Kochkor - lifestyle and culture of kyrgyz people
Kochkor is located in Naryn Province, on the road to Lake Son-Kul and Torugart Pass. Kochkor used to be a stop for merchants going to and from Kashgar, on the other side of Torugart Pass in China. Today, Kochkor (or Kochkorka) has become a stop for tourists as they head deeper into the Tian Shan.
Kochkor has been relatively well developed in terms of tourism infrastructure. Transport, treks, horse rides, homestays, and concerts are all relatively easy to organize. Kochkor is now home to artisans who specialize in traditional Kyrgyz art, and who revive the traditions of the region and make sustainable souvenirs. Kochkor has become famous for its shyrdaks and felt carpets, which are made in workshops around the city. Tourists can also learn how these carpets are made with demonstrations from the masters themselves, and those interested in immersing themselves in Kyrgyz culture can organize homestays and concerts of traditional Kyrgyz music.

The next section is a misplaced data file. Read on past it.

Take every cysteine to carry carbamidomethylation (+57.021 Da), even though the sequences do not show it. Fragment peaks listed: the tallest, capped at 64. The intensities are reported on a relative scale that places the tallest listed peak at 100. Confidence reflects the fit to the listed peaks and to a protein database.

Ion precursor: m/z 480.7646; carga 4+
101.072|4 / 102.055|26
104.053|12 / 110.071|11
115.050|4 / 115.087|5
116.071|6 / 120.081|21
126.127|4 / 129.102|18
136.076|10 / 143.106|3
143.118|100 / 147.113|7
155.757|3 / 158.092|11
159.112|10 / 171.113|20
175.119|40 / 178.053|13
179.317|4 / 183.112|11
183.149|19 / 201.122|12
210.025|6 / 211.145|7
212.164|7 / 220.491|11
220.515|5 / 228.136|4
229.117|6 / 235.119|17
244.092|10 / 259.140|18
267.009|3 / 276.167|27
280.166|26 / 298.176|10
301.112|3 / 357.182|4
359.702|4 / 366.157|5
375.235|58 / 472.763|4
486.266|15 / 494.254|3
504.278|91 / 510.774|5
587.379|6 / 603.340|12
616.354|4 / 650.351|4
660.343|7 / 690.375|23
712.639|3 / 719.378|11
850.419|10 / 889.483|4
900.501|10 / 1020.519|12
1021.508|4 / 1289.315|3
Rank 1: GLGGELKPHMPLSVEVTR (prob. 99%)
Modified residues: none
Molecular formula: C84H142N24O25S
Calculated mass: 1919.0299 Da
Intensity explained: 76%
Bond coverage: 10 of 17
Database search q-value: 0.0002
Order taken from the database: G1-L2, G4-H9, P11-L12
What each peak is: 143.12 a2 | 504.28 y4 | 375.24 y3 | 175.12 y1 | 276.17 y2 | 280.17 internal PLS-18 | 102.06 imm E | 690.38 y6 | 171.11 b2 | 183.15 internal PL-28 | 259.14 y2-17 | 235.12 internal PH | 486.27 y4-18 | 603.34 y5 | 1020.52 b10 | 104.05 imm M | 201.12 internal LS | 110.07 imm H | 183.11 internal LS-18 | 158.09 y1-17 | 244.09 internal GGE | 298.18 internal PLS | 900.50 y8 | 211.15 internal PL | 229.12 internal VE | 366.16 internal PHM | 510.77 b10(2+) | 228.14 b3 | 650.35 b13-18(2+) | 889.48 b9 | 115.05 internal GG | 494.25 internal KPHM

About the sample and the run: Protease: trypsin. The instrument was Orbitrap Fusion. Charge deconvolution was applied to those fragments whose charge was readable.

Kochkor is a popular stop for those heading up to the jailoo (summer pastures) around Son-Kul and in nearby areas, such as Kol-Ukok (a lake and jailoo). Saryla-Saz, just 54 km (34 miles) from Kochkor, is an ideal jailoo, complete with grazing animals and traditional yurts, and is a great starting point for treks to nearby historical sights and a waterfall. The most famous and well visited site near Kochkor is Son-Kul, a high mountain lake surrounded by wide pastures and plains. Also nearby is the Chon-Tuz salt mine, which became a treatment center in the 1980s. The air in the mine is rich in minerals, and is apparently helpful for those with lung problems.